United States District Court, M.D. Alabama, Eastern Division
RECOMMENDATION OF THE MAGISTRATE JUDGE
WALLACE CAPEL, JR., CHIEF UNITED STATES MAGISTRATE JUDGE
John Eric Wakefield (“Wakefield”) is before the
court on a pro se motion to vacate, set aside, or
correct sentence under 28 U.S.C. § 2255. Civ. Doc.
October 29, 2014, Wakefield pled guilty under a plea
agreement to aiding and abetting the possession with intent
to distribute methamphetamine, in violation of 21 U.S.C.
§ 841(a)(1) and 18 U.S.C. § 2, and possession of a
firearm to further a drug trafficking crime, in violation of
18 U.S.C. § 924(c)(1). See Crim. Doc. 123. On
November 23, 2015, the district court sentenced Wakefield to
180 months in prison, consisting of 120 months for the drug
count and a consecutive term of 60 months for the firearm
count. See Crim. Doc. 293. Judgment was entered by
the district court on December 7, 2015. Crim. Doc. 306.
Wakefield did not appeal his convictions or sentence.
February 8, 2017, the Government filed a motion for reduction
in sentence under Rule 35(b) of the Federal Rules of Criminal
Procedure in which it requested that Wakefield's sentence
on the drug count be reduced by 12 months based on the
substantial assistance that Wakefield had provided to the
Government. See Crim. Doc. 456. On April 12, 2017,
the district court granted the Government's Rule 35(b)
motion and ordered Wakefield's sentence on the drug count
reduced by 12 months, so that Wakefield's overall
sentence became 168 months in prison, consisting of 108
months for the drug count and a consecutive term of 60 months
for the firearm count. Crim. Doc. 471.
October 10, 2017, Wakefield, acting pro se, filed
the instant § 2255 motion presenting claims that (1) his
trial counsel induced him to plead guilty using “the
ruse of a ‘significant reduction' in Mr.
Wakefield's sentence in exchange for ‘substantial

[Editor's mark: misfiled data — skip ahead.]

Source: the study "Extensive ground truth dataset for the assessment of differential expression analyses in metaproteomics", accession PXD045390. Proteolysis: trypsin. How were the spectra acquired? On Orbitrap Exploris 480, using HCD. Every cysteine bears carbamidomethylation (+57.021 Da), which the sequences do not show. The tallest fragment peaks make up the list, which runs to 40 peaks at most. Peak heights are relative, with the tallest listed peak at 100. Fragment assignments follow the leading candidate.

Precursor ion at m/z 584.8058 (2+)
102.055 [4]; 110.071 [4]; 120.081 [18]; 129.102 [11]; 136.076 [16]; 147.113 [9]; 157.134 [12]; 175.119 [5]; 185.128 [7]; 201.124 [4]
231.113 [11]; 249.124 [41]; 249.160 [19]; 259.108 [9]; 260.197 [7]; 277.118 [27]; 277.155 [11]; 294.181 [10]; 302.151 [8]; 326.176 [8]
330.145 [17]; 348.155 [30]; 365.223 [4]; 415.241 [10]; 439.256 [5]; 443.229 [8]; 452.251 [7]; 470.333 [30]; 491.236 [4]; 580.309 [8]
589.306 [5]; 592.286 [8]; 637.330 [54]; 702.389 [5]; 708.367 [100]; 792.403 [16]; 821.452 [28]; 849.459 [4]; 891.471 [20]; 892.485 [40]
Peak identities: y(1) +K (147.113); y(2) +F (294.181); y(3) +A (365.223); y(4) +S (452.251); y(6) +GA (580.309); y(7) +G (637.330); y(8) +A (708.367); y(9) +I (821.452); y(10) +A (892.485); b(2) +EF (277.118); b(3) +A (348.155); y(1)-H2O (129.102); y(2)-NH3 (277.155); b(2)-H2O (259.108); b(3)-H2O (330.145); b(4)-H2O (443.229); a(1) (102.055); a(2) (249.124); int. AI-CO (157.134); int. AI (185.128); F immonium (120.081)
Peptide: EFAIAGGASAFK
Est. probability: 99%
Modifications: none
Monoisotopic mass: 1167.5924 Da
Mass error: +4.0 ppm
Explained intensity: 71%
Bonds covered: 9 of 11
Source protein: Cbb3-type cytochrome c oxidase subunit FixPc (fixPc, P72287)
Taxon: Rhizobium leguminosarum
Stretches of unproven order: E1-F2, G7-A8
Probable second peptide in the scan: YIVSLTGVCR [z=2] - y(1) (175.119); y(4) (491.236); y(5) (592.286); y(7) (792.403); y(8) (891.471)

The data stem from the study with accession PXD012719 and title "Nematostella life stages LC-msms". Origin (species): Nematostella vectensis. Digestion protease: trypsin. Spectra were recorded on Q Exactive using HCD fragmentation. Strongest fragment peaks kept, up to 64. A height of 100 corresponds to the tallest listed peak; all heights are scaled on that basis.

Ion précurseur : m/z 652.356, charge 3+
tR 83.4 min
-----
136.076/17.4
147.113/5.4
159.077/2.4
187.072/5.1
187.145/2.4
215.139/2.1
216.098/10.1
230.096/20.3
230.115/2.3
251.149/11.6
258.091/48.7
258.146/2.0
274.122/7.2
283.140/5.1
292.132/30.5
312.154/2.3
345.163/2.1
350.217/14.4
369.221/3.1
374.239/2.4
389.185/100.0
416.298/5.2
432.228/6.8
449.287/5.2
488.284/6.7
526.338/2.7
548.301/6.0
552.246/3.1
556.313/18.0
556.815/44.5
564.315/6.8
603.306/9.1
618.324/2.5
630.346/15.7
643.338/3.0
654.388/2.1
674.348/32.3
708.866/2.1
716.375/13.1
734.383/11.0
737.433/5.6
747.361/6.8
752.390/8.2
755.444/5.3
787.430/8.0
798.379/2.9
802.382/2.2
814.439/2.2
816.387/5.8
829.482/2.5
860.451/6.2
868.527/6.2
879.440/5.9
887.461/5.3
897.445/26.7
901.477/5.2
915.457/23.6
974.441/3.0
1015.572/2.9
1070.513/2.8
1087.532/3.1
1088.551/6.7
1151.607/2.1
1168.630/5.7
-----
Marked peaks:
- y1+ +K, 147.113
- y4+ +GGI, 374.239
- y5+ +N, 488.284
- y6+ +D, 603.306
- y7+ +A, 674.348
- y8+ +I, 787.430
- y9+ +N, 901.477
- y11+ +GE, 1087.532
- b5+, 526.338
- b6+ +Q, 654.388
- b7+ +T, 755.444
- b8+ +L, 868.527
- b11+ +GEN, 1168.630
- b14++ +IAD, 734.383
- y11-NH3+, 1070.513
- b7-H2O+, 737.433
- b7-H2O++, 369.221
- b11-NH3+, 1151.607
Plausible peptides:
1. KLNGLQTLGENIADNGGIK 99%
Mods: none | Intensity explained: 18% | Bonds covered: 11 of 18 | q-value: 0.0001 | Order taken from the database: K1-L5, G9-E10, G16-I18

assistance' to the government”; (2) his guilty plea
was not entered knowingly and voluntarily; and (3) his trial
counsel failed to investigate the charges and facts of the
case, resulting in his pleading guilty when he otherwise
would not have done so. Civ. Doc. 1 at 4-8.
Government filed a response to Wakefield's § 2255
motion in which it argued, among other things, that the
motion was time-barred under AEDPA's one-year limitation
period. Civ. Doc. 4. Wakefield was allowed to reply to the
Government's response and to show cause why his §
2255 motion should not be dismissed on grounds of
untimeliness. See Civ. Docs. 5 & 6.
reasons that follow, it is recommended that Wakefield's
§ 2255 motion be denied without an evidentiary hearing
and that this case be dismissed with prejudice.
1996, Congress enacted the Antiterrorism and Effective Death
Penalty Act (“AEDPA”), which established a
one-year limitation period for filing a motion under 28
U.S.C. § 2255. In pertinent part, AEDPA amended §
2255 to provide:
A 1-year period of limitation shall apply to a motion under
this section. The limitation period shall run from the latest
(1) the date on which the judgment of conviction becomes
(2) the date on which the impediment to making a motion
created by governmental action in violation of the
Constitution or laws of the United States is removed, if the
movant was prevented from making a motion by such
(3) the date on which the right asserted was initially
recognized by the Supreme Court, if that right has been newly
recognized by the Supreme Court and made retroactively